Native oysters back in Dornoch Firth
Environmental first as Glenmorangie reintroduces native oysters to the Dornoch Firth: Oysters to work alongside new 6 million pound anaerobic digestion plant MCS is part of a ground-breaking environmental project which has seen Native European oysters reintroduced to coastal waters around Dornoch Firth after a century’s absence.
Oyster reefs are amongst the most endangered marine habitats on Earth and it is thanks to Glenmorangie’s foresight and long term commitment that we can create a pioneering reef restoration project in the Dornoch Firth. It will take many years, but we have the ambition that the DEEP project is an example that could be replicated in other parts of the world.Dr Bill Sanderson,
Associate Professor of Marine Biodiversity
Environmental first as Glenmorangie reintroduces native oysters to the Dornoch Firth: Oysters to work alongside new 6 pound million anaerobic digestion plant MCS is part of a ground-breaking environmental project which has seen Native European oysters reintroduced to coastal waters around Dornoch Firth after a century’s absence. In 2014 MCS forged an ambitious partnership known as the Dornoch Environmental Enhancement Project (DEEP), with project funders Glenmorangie Distillery which is based on the banks of the Firth, and Heriot-Watt University.
The re-introduction of the oysters to the Dornoch Firth comes as Glenmorangie officially opens its 6 million pound anaerobic digestion plant at its Distillery in the Highlands of Scotland today. Underlining the Distillery’s commitment to a sustainable’ future, the project’s vision was to restore long-lost oyster reefs to the Firth, to enhance biodiversity and also act in tandem with the anaerobic digestion plant to purify the by-products created through the distillation process - an environmental first for a Distillery.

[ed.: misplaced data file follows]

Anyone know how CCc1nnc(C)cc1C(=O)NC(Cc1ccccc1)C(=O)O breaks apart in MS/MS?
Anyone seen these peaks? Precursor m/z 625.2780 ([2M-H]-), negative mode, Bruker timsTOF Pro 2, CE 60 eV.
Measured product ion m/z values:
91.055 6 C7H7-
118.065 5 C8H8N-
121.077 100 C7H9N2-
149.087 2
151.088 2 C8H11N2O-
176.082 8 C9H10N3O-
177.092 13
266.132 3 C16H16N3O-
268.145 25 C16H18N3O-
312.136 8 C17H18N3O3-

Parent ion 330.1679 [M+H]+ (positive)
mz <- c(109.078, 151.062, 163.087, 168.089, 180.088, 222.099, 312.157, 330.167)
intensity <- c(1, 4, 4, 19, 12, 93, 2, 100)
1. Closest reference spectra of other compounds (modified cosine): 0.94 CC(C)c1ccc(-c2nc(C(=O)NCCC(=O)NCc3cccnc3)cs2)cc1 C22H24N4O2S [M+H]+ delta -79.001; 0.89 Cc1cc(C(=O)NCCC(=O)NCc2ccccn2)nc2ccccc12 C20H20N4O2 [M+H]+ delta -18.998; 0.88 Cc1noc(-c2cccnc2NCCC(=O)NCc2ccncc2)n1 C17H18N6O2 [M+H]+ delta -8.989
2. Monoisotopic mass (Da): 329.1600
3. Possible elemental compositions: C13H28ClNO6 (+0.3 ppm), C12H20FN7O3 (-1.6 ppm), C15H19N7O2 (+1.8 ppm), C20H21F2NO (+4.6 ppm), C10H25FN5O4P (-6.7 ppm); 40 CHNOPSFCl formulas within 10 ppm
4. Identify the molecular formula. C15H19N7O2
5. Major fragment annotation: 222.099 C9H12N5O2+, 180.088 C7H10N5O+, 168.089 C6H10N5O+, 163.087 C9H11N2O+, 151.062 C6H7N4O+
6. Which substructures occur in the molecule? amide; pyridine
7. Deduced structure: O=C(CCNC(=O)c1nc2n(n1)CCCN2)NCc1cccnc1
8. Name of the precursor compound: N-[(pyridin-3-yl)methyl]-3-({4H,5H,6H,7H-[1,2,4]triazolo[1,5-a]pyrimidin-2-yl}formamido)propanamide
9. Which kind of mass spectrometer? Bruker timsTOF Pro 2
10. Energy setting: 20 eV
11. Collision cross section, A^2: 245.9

Calum Duncan, Head of Conservation Scotland for the Marine Conservation Society said “Great strides have been taken in recent years to put in place new sites and measures to help improve the health of Scotland’s seas. Active re-instatement of living seabed habitats such as oyster reefs can play a crucial role in ocean recovery, which is why we are delighted to be part of this partnership and look forward to a successful trial paving the way for larger-scale restoration. Native oysters flourished in the Firth up to 10,000 years ago before being decimated in the 19th century due to overfishing. Their return to the Firth for the first time in over 100 years will enrich the eco-system of an important marine habitat. The plant is expected to purify up to 95 per cent of the waste water that the Distillery releases into the Firth with the remaining 5 per cent of the organic waste naturally cleaned by the oysters.
Hamish Torrie, director of corporate social responsibility, The Glenmorangie Company, said: “Glenmorangie’s Distillery has stood on the banks of the Dornoch Firth for over 170 years - and we want to ensure that the Firth’s pristine habitat will be preserved and enhanced over the next 170 years. “This restoration of oyster reefs in the Dornoch Firth, which is an internationally recognised special area of conservation, will help us realise our long term vision of a Distillery in complete harmony with its natural surroundings. Earlier this year, 300 oysters from the UK’s only sizeable wild oyster population in Loch Ryan were placed on two sites in the Firth. Over the next 18 months, they will be studied by Heriot-Watt University researchers with the aim of building an established reef within five years.
Marc Hoellinger, President and CEO of The Glenmorangie Company said: “The DEEP project goes a long way to fulfilling our ambition to be a fully sustainable business, and we are very grateful for the support of Moet Hennessy Louis Vuitton (LVMH) and our partners in this exciting collaboration.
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Did you know?…
Over the last century, we have lost around 90% of the biggest predatory oceanic fish, such as tuna, swordfish and sharks
In the UK we eat 486,000 tonnes of seafood a year, which is 8.2kg per person
21.7 million tonnes of wild caught fish are not for people to eat; almost 75% of this is to feed farmed fish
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